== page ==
The way you say things is as important as what you say.
Even the most inspiring, and powerful message can sound flat if you fail to ignite your listeners’ passion through how you say it.
Here are a few strategies:
Remember to accentuate what you say:
To avoid monotony, intonate:
William James, an American psychologist and philosopher, (1842 - 1910) said,
The deepest principle of human nature is the craving to be appreciated.
My husband and I attended a family workshop last Saturday. The facilitator had just developed this workshop and it was the first time that she presented her workshop to a group of friends. She had asked the small audience to evaluate her presentation and provide suggestions for improvement. Boy, and did they shoot her down. Hey, all of us can improve, but there is lots we do right, don't you think? It reminded me of the power that words have.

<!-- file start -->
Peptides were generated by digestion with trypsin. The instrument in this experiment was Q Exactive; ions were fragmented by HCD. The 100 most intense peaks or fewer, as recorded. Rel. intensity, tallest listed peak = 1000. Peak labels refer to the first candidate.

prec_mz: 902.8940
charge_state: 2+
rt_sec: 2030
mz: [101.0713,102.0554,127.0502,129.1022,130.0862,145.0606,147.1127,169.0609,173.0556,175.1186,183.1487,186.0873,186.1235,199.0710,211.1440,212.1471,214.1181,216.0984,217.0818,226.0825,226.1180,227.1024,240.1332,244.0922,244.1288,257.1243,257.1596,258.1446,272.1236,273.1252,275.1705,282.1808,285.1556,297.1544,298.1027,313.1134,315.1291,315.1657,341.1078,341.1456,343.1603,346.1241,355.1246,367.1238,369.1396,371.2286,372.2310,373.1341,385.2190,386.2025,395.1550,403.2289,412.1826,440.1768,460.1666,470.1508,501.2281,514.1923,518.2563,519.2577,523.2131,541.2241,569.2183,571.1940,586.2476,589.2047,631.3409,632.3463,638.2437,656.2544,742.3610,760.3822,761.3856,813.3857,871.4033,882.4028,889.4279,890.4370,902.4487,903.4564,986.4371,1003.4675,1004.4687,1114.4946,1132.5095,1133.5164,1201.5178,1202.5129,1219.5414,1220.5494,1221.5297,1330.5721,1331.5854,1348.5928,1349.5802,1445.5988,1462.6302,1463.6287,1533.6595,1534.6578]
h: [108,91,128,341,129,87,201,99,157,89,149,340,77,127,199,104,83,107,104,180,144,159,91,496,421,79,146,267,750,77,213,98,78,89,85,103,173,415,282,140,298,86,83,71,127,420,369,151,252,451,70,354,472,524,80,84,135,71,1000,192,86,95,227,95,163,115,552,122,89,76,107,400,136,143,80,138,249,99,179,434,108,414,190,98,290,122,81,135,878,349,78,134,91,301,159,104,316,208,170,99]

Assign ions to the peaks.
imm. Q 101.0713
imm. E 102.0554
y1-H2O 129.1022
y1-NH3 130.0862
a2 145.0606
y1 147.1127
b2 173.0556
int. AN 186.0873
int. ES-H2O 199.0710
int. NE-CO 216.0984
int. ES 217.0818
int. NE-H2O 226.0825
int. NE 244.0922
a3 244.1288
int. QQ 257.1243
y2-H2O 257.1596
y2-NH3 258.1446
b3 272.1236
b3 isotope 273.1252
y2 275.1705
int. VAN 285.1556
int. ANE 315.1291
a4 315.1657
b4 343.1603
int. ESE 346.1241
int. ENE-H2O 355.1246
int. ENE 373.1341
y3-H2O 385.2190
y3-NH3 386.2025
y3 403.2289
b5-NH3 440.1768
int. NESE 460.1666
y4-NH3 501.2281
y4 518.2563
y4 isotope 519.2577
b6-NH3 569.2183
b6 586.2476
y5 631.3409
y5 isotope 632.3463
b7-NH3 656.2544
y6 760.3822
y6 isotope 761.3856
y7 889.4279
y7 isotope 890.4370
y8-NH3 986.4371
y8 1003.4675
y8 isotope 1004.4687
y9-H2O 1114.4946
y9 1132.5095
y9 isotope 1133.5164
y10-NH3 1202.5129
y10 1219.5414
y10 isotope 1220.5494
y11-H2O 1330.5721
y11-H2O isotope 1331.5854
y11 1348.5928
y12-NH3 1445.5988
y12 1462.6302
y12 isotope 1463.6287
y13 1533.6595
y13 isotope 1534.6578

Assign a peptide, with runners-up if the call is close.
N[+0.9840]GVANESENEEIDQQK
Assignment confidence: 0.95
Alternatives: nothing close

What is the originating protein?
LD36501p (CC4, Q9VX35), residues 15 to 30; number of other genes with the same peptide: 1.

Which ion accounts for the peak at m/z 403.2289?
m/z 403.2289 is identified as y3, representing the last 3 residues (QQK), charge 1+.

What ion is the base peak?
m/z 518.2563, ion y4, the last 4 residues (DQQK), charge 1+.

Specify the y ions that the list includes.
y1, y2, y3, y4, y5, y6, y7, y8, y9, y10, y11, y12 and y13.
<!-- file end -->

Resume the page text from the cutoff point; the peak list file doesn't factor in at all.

My husband and I attended our school hostel’s yearly ‘Candle light dinner’ the other day. It’s a fund-raising event (all school and hostel events seem to be fund raising these days). Yes, you guessed it, there were speeches, announcements, an auction… plenty of them…
Aaah, what a pleasure it was to listen to the hostels’ patron introducing the evening:
She spoke with wonderful clear pronunciation, and loud enough to reach even those people who chit-chatted during her speech. Her emphasis was varied and interesting, she has a well-rounded voice (like some of the lovely red wine we had for the evening).
She did not ‘hit’ us with her voice over the microphone (ok, our female voices don’t usually do that, but guys, do you know how to use the microphone without causing damage to our ears?)
But best of all: she painted pictures for us in our minds – describing places, smells, events, people, activities, colours – we could imagine the scene – and she had us spell-bound!